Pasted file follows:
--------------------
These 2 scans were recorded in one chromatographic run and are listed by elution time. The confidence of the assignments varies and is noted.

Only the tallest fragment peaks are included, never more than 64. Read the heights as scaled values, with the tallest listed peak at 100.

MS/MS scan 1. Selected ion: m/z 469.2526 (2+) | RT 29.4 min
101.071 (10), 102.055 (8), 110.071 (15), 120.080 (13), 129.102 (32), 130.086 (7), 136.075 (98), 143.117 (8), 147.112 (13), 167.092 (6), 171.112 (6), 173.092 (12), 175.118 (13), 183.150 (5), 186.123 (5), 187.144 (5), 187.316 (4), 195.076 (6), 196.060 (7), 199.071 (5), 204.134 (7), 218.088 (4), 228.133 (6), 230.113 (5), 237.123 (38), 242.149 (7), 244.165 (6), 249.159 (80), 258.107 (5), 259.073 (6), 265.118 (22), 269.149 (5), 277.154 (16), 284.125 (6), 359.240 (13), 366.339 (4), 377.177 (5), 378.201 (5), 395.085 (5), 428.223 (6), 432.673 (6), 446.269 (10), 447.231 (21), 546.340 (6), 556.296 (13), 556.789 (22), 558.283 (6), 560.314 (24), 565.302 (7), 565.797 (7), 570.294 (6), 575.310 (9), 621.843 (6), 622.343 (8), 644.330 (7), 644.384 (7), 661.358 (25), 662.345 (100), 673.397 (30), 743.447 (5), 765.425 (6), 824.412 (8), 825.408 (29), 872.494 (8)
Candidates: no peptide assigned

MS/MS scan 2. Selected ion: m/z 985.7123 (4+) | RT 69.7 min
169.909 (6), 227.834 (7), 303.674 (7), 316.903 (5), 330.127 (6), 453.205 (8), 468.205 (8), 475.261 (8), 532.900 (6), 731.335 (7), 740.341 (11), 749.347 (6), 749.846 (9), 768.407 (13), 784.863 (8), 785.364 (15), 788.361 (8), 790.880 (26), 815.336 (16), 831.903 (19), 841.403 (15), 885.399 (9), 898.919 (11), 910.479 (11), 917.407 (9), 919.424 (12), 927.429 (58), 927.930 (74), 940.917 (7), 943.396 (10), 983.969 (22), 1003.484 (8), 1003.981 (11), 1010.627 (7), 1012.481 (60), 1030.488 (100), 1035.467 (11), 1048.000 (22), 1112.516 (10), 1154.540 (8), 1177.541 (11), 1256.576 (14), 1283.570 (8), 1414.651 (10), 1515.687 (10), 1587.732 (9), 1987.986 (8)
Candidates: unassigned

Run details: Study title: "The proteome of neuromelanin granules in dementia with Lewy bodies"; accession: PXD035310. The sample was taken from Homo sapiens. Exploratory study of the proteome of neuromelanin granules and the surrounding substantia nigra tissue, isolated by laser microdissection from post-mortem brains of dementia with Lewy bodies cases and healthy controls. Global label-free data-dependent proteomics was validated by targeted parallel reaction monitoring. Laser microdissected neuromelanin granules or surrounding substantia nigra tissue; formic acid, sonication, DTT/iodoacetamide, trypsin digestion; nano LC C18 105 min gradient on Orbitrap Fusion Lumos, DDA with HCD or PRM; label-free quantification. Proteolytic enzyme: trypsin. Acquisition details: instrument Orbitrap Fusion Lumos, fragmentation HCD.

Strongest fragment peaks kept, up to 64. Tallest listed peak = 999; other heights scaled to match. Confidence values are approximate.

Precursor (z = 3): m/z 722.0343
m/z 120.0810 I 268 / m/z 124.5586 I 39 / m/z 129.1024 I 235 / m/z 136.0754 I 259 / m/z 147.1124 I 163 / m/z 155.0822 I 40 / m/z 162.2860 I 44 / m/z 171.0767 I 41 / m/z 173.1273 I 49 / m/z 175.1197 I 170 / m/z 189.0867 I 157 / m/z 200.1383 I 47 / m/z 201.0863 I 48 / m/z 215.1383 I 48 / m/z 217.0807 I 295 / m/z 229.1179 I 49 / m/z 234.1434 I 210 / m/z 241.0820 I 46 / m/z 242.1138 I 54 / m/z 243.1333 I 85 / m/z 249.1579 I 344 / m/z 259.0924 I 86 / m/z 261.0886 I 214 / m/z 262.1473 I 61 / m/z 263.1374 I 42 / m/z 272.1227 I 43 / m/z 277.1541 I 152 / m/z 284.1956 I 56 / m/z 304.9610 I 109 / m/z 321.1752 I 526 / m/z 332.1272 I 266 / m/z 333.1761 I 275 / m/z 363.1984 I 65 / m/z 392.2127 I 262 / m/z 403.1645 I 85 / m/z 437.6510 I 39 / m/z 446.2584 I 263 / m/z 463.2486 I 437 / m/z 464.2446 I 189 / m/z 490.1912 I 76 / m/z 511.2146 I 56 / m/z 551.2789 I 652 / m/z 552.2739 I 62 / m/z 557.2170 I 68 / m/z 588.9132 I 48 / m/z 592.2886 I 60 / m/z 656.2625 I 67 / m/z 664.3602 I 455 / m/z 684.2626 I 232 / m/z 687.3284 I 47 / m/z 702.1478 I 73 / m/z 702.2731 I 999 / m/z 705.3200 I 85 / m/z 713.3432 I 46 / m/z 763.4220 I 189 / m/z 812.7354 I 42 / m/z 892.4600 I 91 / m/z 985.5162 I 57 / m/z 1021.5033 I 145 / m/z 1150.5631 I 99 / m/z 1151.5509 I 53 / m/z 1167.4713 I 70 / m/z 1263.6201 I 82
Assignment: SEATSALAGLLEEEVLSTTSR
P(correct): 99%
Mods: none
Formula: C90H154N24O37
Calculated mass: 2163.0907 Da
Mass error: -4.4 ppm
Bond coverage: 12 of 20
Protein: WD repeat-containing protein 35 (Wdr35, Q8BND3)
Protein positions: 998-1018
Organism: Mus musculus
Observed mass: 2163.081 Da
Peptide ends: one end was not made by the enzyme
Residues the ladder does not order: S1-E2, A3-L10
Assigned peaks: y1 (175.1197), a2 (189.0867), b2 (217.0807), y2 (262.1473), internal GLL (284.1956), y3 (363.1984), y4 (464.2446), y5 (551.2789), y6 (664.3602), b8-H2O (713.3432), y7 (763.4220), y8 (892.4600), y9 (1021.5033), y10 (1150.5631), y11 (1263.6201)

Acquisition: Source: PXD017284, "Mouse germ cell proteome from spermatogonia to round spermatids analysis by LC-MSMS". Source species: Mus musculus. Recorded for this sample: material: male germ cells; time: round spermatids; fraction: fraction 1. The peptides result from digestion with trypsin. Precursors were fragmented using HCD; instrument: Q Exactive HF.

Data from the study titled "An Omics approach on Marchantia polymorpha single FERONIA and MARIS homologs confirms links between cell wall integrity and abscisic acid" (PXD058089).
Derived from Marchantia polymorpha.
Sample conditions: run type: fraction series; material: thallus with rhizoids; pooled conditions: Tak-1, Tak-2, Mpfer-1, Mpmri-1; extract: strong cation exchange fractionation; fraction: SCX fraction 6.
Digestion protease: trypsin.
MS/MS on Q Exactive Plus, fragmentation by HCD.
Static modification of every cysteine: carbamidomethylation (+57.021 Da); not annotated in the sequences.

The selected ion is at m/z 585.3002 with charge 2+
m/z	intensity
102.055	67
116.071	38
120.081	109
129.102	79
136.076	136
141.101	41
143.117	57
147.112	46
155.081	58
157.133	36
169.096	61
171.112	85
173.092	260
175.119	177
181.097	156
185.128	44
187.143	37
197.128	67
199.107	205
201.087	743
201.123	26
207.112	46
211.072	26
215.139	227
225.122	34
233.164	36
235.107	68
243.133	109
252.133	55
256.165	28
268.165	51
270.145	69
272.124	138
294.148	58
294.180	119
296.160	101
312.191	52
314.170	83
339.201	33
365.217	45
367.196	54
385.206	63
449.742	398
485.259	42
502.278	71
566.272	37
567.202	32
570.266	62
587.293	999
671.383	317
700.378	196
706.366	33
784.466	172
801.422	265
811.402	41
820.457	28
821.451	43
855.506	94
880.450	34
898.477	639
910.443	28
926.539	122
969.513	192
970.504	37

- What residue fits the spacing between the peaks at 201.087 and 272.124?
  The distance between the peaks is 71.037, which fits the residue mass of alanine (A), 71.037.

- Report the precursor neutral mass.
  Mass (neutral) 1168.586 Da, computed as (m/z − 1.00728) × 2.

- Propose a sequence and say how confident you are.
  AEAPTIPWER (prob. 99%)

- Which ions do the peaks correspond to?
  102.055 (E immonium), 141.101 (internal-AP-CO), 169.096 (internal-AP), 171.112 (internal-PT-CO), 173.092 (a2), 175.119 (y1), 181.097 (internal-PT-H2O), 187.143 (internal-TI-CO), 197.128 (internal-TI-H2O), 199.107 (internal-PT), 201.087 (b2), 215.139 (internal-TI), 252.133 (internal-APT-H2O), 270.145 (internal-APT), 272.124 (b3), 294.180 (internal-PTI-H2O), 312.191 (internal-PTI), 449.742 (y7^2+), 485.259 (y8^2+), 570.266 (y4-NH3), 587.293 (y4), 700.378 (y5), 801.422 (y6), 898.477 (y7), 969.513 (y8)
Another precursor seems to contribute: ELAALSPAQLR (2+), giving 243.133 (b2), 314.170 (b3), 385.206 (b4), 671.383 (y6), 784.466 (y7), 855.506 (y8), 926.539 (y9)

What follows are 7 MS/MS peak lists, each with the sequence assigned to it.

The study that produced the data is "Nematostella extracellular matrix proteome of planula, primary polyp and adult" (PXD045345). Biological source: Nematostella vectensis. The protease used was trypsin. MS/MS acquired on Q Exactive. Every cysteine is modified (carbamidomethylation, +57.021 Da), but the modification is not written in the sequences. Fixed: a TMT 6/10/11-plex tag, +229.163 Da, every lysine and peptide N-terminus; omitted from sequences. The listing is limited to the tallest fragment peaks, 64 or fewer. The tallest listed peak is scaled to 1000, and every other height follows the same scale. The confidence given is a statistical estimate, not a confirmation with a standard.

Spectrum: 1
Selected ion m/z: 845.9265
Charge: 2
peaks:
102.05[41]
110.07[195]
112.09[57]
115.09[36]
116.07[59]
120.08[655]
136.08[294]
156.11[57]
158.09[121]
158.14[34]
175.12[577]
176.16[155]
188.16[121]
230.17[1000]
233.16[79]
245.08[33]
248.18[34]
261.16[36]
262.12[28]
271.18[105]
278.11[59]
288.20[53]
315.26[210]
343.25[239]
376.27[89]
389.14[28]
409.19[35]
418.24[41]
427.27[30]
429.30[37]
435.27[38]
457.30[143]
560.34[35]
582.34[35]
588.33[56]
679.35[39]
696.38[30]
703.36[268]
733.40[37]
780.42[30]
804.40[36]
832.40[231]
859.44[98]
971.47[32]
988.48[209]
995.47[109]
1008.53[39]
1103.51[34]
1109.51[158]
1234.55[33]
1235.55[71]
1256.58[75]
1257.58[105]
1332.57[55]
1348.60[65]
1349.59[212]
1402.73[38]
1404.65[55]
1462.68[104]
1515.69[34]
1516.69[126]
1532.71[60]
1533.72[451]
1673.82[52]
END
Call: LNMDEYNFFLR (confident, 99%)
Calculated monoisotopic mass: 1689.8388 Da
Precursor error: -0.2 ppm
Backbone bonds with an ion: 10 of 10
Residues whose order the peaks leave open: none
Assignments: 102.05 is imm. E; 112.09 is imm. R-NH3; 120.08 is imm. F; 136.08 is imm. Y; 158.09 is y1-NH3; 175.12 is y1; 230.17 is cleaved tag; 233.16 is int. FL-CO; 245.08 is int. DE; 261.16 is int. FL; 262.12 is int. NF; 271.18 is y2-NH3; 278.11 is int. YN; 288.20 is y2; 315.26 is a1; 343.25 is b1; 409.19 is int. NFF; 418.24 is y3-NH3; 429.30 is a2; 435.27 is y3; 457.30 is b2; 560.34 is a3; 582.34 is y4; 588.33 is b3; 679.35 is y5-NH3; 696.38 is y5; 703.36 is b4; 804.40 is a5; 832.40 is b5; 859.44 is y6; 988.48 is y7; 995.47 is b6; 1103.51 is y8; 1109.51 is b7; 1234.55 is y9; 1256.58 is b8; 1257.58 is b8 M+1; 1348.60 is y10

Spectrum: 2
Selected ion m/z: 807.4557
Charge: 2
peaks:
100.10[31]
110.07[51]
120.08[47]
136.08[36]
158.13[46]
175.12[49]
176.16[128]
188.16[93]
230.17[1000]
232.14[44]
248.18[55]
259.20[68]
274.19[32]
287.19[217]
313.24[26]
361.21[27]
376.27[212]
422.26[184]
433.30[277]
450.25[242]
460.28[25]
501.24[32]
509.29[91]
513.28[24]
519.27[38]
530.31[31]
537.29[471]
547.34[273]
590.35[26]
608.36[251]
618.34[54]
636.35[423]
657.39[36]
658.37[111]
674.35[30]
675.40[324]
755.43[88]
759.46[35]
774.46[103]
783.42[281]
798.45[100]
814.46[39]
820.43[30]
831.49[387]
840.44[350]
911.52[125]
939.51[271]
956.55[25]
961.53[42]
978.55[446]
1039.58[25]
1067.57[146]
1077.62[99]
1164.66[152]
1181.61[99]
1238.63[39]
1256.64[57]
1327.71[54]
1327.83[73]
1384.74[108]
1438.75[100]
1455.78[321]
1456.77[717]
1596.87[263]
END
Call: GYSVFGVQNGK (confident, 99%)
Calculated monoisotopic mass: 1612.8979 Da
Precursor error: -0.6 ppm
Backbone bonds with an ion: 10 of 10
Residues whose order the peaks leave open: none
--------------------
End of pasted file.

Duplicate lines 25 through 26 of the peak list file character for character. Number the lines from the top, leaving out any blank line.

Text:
Residues the ladder does not order: S1-E2, A3-L10
Assigned peaks: y1 (175.1197), a2 (189.0867), b2 (217.0807), y2 (262.1473), internal GLL (284.1956), y3 (363.1984), y4 (464.2446), y5 (551.2789), y6 (664.3602), b8-H2O (713.3432), y7 (763.4220), y8 (892.4600), y9 (1021.5033), y10 (1150.5631), y11 (1263.6201)